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In a tweet on Monday morning Trump said that when a Chinese-made vehicle is sent to the U.S., the tariff is only 2.5 percent, while American cars exported to China are slapped with a 25 percent tariff.
Trump asked, "Does that sound like free or fair trade." Then answered, "No, it sounds like STUPID TRADE."
China charges total duties of 25 percent on most imported cars — a 10 percent customs tariff plus a 15 percent auto tax. Since December 2016, Beijing also has charged an additional 10 percent on "super-luxury" vehicles priced above 1.3 million yuan ($200,000).
Trump's top economic advisers have offered mixed messages as to the best approach with China. Beijing has threatened to retaliate if Washington follows through with its proposed tariffs, even as Trump emphasized his bond with Chinese President Xi Jinping.
"President Xi and I will always be friends, no matter what happens with our dispute on trade," Trump tweeted Sunday. "China will take down its Trade Barriers because it is the right thing to do. Taxes will become Reciprocal & a deal will be made on Intellectual Property. Great future for both countries!"
But Trump did not explain why, amid a week of economic saber-rattling between the two countries that shook global markets, he felt confident a deal could be made.
The president made fixing the trade imbalance with China a centerpiece of his presidential campaign, where he frequently used incendiary language to describe how Beijing would "rape" the U.S. economically. But even as Trump cozied up to Xi and pressed China for help with derailing North Korea's nuclear ambitions, he has ratcheted up the economic pressure and threatened tariffs, a move opposed by many fellow Republicans.
The Trump administration has said it is taking action as a crackdown on China's theft of U.S. intellectual property. The U.S. bought more than $500 billion in goods from China last year and now is planning or considering penalties on some $150 billion of those imports. The U.S. sold about $130 billion in goods to China in 2017 and faces a potentially devastating hit to its market there if China responds in kind.
China has pledged to "counterattack with great strength" if Trump decides to follow through on his latest threat to impose tariffs on an additional $100 billion in Chinese goods — after an earlier announcement that targeted $50 billion. Beijing also declared that the current rhetoric made negotiations impossible, even as the White House suggested that the tariff talk was a way to spur China to the bargaining table.
The new White House economic adviser, Larry Kudlow, said Sunday that a "coalition of the willing" — including Canada, much of Europe and Australia — was being formed to pressure China and that the U.S. would demand that the World Trade Organization, an arbiter of trade disputes, be stricter on Beijing. And he said that although the U.S. hoped to avoid taking action, Trump "was not bluffing."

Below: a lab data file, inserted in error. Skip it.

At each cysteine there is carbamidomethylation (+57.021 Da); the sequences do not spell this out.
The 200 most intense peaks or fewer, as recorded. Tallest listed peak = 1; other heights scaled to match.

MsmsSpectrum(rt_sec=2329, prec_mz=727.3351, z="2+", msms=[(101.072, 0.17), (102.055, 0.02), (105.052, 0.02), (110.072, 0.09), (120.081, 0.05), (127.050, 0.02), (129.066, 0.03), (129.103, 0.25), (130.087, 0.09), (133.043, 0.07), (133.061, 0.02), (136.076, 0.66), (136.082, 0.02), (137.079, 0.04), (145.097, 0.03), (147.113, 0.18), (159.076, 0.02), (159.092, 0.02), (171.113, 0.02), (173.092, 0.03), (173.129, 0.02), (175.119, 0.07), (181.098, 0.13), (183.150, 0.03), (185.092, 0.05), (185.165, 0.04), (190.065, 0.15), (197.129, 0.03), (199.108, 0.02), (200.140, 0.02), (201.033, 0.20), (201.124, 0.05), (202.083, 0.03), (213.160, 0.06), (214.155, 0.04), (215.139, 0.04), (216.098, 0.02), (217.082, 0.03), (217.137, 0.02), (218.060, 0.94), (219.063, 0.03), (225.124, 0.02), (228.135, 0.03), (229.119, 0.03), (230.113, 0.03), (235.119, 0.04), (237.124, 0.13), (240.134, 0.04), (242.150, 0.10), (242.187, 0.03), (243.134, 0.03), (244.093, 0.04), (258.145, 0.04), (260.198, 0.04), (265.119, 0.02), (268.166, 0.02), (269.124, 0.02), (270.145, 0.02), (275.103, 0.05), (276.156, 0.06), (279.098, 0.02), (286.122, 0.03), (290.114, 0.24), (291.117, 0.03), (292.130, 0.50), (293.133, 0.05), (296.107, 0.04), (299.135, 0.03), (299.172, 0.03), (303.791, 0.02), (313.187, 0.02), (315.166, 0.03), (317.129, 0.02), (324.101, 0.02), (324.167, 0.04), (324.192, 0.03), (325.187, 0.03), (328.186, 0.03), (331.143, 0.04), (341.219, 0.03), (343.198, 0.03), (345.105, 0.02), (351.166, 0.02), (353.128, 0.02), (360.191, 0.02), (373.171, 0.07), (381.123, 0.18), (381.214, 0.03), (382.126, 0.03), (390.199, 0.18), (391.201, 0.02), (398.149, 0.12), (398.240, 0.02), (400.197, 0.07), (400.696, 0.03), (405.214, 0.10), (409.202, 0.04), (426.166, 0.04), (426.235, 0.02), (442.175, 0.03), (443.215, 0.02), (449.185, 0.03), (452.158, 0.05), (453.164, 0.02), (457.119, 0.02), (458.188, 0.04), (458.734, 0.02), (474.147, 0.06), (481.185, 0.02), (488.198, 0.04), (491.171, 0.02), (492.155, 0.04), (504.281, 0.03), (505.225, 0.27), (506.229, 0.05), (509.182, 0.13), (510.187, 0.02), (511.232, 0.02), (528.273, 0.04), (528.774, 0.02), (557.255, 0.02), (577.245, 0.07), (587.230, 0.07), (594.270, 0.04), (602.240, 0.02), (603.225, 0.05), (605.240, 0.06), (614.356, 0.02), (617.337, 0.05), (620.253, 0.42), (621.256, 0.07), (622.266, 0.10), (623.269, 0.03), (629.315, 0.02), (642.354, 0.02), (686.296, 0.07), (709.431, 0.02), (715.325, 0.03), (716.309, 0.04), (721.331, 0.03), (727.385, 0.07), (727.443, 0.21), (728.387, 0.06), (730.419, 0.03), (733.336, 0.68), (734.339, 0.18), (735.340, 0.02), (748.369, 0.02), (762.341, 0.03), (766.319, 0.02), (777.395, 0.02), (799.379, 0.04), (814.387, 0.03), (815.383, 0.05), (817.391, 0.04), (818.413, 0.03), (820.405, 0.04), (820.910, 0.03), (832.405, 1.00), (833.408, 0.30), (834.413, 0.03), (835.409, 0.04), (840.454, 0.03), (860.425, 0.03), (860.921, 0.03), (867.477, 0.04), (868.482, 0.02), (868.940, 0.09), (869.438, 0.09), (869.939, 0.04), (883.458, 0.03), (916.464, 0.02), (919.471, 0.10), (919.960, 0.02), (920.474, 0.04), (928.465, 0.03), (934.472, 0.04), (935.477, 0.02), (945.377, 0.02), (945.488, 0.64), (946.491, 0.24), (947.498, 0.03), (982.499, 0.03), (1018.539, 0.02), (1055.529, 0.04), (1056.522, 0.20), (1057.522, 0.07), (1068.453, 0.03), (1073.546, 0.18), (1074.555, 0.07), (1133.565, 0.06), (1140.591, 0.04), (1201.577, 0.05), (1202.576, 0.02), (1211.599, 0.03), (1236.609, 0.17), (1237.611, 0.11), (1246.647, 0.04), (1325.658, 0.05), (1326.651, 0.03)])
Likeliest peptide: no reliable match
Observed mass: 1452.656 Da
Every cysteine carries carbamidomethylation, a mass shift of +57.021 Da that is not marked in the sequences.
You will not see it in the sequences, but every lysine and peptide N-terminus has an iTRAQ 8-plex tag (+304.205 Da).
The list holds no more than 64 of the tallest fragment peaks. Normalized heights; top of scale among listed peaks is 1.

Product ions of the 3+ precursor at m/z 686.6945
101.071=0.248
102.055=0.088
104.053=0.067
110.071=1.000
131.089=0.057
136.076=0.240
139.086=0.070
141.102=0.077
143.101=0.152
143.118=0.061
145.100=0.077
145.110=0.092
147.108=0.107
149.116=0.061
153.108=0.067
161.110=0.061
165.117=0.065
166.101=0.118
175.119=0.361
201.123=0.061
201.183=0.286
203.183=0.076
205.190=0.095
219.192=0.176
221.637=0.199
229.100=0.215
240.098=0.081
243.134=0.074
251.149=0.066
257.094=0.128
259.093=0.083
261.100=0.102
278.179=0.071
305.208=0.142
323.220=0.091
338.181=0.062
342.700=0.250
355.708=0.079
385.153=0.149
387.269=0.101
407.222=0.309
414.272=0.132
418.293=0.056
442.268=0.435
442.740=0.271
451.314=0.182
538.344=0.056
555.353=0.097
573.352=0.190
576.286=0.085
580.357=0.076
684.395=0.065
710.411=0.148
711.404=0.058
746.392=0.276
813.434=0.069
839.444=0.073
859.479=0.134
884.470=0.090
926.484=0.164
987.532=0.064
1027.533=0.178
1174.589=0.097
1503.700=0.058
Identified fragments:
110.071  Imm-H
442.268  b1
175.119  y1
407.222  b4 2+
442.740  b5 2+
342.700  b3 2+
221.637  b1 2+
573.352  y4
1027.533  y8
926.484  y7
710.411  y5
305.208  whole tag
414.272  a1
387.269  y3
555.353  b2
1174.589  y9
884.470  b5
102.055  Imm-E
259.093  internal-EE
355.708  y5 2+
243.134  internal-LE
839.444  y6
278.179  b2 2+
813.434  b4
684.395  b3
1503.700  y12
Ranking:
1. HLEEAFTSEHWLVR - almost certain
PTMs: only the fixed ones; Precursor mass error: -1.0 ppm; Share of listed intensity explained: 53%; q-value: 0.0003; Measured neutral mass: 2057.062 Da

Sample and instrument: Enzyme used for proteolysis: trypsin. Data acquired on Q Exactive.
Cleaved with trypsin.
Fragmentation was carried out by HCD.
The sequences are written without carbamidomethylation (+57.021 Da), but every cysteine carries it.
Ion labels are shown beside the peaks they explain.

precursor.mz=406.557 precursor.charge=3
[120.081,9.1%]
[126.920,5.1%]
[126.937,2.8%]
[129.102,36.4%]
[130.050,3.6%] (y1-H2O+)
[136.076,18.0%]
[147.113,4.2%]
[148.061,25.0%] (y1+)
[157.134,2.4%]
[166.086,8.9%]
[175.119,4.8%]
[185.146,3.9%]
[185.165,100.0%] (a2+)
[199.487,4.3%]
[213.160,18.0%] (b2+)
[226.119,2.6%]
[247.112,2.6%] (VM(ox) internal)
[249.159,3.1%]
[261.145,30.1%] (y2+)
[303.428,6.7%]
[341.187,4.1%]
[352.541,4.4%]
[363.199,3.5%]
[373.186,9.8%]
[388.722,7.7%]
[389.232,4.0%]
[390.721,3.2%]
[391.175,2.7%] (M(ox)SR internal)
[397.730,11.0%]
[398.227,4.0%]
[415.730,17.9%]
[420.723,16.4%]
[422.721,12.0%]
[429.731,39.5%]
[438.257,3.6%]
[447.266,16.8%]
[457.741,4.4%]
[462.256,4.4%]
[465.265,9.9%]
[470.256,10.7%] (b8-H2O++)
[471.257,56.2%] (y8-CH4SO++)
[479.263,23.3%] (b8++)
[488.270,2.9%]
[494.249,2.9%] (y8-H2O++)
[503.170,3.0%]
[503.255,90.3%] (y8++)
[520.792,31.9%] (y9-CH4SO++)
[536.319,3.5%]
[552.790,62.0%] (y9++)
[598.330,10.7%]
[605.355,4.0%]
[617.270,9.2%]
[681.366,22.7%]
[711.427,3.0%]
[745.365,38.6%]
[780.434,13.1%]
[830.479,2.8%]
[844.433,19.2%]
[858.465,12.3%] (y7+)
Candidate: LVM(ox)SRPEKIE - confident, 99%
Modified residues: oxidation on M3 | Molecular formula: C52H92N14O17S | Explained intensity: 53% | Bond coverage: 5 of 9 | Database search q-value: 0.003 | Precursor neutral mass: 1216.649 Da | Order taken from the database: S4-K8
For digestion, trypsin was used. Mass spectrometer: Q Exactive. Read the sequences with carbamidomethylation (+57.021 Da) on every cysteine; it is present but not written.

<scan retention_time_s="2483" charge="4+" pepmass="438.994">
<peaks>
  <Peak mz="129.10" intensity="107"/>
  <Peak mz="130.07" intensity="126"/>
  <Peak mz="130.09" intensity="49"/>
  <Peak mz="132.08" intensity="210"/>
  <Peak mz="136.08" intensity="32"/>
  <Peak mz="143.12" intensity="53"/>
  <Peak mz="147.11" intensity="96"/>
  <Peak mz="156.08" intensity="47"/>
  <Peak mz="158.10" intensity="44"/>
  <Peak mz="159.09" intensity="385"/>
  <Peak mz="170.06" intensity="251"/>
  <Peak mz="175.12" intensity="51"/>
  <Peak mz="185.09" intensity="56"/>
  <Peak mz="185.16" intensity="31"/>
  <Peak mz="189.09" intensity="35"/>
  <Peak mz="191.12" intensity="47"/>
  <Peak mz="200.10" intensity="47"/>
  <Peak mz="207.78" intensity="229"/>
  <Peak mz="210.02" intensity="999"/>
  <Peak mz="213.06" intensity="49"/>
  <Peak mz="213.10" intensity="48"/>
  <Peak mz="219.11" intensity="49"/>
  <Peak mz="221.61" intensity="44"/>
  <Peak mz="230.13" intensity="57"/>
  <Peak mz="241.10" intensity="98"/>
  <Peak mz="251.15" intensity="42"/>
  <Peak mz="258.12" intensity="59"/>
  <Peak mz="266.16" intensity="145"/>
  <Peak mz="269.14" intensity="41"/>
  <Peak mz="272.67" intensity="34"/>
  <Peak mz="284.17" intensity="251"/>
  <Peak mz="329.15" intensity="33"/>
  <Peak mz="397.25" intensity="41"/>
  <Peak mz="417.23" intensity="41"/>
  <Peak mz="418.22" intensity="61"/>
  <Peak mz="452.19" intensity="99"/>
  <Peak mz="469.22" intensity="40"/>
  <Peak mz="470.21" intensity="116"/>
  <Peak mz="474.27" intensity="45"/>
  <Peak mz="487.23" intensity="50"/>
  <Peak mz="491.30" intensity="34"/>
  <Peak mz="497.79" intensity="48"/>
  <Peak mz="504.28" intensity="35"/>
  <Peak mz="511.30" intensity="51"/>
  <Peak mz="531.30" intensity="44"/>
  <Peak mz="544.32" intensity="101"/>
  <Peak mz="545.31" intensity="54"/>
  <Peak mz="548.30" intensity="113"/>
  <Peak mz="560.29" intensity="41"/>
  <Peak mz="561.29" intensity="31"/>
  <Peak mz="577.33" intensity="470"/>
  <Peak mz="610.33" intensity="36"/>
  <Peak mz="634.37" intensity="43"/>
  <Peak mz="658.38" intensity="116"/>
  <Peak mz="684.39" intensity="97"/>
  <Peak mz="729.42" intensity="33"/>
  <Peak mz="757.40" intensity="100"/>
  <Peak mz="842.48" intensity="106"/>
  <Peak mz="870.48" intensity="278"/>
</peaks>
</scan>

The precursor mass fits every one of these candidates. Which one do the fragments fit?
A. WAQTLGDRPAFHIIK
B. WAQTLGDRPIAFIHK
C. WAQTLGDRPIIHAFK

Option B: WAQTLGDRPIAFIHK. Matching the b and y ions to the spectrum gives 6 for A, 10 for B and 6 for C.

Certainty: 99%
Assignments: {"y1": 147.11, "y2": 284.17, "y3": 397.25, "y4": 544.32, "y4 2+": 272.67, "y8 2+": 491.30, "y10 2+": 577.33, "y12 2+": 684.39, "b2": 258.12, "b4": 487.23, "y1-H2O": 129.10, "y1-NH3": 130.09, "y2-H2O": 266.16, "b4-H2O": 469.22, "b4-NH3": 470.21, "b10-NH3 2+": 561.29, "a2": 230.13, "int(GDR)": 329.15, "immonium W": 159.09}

"This is a problem caused by China, not a problem caused by President Trump," Kudlow said on "Fox News Sunday."
But he also downplayed the tariff threat as "part of the process," suggesting on CNN that the impact would be "benign" and said he was hopeful that China would enter negotiations. Kudlow, who started his job a week ago after his predecessor, Gary Cohn, quit over the tariff plan, brushed aside the possibility of economic repercussions.
"I don't think there's any trade war in sight," Kudlow told Fox.
Treasury Secretary Steve Mnuchin said on CBS' "Face the Nation" that he didn't expect the tariffs to have a "meaningful impact on the economy" even as he left the door open for disruption. He allowed that there "could be" a trade war but said he didn't anticipate one.
Another top White House economic adviser, Peter Navarro, took a tougher tack, declaring that China's behavior was "a wakeup call to Americans."
"They are in competition with us over economic prosperity and national defense," Navarro said on NBC's "Meet the Press." ″Every day of the week China comes into our homes, our business and our government agencies. ... This country is losing its strength even as China has grown its economy."
Trump's latest proposal intensified what was already shaping up to be the biggest trade battle in more than a half-century.
Trump told advisers last week that he was unhappy with China's decision to tax $50 billion in American products, including soybeans and small aircraft, in response to a U.S. move to impose tariffs on $50 billion in Chinese goods. Rather than waiting weeks for the U.S. tariffs to be implemented, Trump backed a plan by Robert Lighthizer, his trade representative, to seek the enhanced tariffs.
The rising economic tensions pose a test to what has become Trump's frequent dual-track foreign policy strategy: to establish close personal ties with another head of state even as his administration takes a harder line. The president has long talked up his friendship with Xi, whom he has praised for consolidating power in China despite its limits on democratic reforms.
Further escalation could be in the offing. The U.S. Treasury Department is working on plans to restrict Chinese technology investments in the U.S. And there is talk that the U.S. could also put limits on visas for Chinese who want to visit or study in this country.
For Trump, the dispute runs the risk of blunting the economic benefits of his tax overhaul, which is at the center of congressional Republicans' case for voters to keep them in power in the 2018 elections. China's retaliation so far has targeted Midwest farmers, many of whom were bedrock Trump supporters.